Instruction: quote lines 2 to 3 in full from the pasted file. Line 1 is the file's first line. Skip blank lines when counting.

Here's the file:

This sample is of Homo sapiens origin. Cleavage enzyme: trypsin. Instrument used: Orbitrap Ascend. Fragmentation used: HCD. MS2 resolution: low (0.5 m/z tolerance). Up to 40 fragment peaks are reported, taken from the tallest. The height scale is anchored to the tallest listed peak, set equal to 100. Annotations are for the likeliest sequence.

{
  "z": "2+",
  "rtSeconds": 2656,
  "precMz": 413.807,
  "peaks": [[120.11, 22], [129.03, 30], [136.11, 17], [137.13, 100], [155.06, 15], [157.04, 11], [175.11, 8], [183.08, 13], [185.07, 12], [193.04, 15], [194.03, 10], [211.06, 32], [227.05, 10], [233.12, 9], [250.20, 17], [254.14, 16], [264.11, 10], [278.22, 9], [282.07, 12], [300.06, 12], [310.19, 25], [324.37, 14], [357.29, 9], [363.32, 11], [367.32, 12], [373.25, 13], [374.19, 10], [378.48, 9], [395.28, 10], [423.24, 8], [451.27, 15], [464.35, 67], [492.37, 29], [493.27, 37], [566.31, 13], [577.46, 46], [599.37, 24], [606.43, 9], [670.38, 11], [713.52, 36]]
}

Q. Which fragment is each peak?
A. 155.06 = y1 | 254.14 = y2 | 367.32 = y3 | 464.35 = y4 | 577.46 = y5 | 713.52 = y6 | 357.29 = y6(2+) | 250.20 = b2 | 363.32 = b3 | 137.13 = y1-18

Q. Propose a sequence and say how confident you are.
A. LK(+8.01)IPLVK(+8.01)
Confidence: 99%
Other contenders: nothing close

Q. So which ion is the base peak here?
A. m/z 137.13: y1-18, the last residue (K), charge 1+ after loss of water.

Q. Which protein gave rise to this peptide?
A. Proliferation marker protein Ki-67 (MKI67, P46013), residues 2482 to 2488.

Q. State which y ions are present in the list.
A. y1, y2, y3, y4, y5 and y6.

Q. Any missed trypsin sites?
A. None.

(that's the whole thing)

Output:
{
  "z": "2+",